I just watched the Kathy Griffin press conference. The justification for the mdia event that Griffin is “fighting back” against “bullying” from President Trump and his family over her bloody head bit.

Ethics Observations:

1. Presidents shouldn’t “punch down” against civilians, even celebrities, even ridiculous celebrities like Griffin. It is  indeed a form of bullying. I have written about this before. It is an abuse of power and position no matter what the provocation. The public would have been more sympathetic to him and his family if he had just kept quiet. He can’t help himself, and he will not learn.

2. Anyone who doesn’t think Griffin was counting on, praying for, a twitter war to break out between her and POTUS over her visual attack on him (and the office, and the country) by holding up an effigy of his severed head really is too innocent and naiive to talk about this issue. Thus her protests—tearful protests!—over her stunt backfiring have to be seen for the sham that they are. She didn’t just ask for this, she was counting on it. What she didn’t foresee was having no defenders except Jim Carey and a few others.

Did you have any doubt that the photo would prompt a tweet from Trump? Did anyone? Continue reading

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The Resistance Thinks This Is Appropriate Political Humor. This Tells Us All We Need To Know About The Resistance [UPDATED]

After the shooting of  Rep. Giffords in Tucson, Democrats and the news media attempted to blame the tragedy on the “eliminationist rhetoric” used by Republicans, citing Sarah Palin’s use of cross-hairs on an electoral map to point to Democrats being targeted for defeat. At one point, CNN’s John King even chastised a guest for using the term ‘”in the crosshairs” in talking about the candidates. “We’re trying, we’re trying to get away from that language,” King solemnly inveighed.  “Andy is a good friend, he’s covered politics for a long time, but we’re trying to get away from that kind of language.”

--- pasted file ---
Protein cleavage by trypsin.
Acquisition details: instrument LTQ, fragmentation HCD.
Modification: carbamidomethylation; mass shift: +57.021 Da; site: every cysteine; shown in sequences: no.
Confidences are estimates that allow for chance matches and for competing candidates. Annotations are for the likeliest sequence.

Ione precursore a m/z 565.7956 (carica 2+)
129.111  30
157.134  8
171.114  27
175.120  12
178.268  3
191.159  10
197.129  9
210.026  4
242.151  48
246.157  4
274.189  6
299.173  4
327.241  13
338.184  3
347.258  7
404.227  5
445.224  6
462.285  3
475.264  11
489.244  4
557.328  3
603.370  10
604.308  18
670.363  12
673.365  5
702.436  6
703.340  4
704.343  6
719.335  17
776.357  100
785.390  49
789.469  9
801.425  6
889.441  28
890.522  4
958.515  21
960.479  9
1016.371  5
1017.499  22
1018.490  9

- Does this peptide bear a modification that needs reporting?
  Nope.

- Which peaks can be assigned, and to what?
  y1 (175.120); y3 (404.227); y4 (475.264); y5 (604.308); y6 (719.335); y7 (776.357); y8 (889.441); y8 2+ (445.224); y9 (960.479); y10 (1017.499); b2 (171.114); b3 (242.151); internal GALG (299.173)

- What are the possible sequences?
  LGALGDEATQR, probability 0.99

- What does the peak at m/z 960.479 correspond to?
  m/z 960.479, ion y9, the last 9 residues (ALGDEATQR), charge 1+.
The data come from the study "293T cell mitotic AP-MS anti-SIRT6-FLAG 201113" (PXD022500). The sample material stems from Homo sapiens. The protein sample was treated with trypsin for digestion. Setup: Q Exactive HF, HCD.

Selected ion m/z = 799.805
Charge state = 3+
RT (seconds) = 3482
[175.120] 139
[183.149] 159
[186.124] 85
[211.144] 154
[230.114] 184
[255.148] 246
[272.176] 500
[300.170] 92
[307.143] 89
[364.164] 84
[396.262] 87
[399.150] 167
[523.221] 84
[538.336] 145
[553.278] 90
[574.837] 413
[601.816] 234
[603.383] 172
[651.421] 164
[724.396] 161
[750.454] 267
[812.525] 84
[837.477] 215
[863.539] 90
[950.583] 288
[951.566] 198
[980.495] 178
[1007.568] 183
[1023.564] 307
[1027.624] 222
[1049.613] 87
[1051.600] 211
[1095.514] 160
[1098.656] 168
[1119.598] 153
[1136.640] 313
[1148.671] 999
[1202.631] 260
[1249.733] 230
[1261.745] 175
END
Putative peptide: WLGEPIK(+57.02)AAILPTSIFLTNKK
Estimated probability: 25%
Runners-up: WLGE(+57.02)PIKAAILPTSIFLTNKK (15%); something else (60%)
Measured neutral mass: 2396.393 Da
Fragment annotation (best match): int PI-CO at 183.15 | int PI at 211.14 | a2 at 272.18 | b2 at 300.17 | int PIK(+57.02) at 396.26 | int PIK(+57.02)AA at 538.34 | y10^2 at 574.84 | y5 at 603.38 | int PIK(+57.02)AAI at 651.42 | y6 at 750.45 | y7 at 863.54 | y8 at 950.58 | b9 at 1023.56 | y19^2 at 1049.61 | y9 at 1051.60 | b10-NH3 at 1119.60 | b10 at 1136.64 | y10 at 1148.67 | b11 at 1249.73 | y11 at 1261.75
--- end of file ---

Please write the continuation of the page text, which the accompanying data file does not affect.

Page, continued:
Eighteen months later, the producers of “Game of Thrones” thought it was a hilarious inside joke to place a model of George W. Bush’s head  on a pike in one scene showing multiple severed heads.. Alluding to his beheading was wonderful, at least to Hollywood liberals. Putting Obama’s head on a pike would have been, of course, unthinkable, and proof of racism.

I wrote at the time,

“Criticism, satire and humor regarding any U.S. President, living or dead, is fair, ethical and within the realm of the freedom of expression that makes America great. Incivility, disrespect, denigration, hate and incitements to violence directed against any President, living or dead, is wrong. However any of these men performed in office, whether their policies were popular or not and whatever the consequences, good or bad, of their decisions were, every one of them was a patriot and a public servant who made significant sacrifices to attempt to meet the challenges of the most difficult job in the nation, and to do what he thought was in the best interests of the nation. Eight of the 44—that’s 18%—were shot at. Five of the 44—-11%—were shot, and four of them died.  The acceptance of the responsibility of the President is itself an act of courage. Evoking the intentional killing of a U.S. President in any context is irresponsible, and to mock a former and living President in the manner of barbarians and terrorists of other lands, to treat him as the terrorists treated Nick Berg, is as offensive an act of disrespect as I can imagine.”

Now Kathy Griffin, who hosts New Year’s Eve for CNN, has posed for the photograph above. I’m sure the “resistance”—you know, like Hillary—thinks it’s just hilarious, and that Griffin is getting high-fives from her pals at the network and Hollywood.

These are objectively hateful, ugly, irresponsible people, and their depravity becomes deeper and sicker almost daily. They really think behaving this way toward the nation’s elected leader will return them to power. In that belief, they are insulting all of us.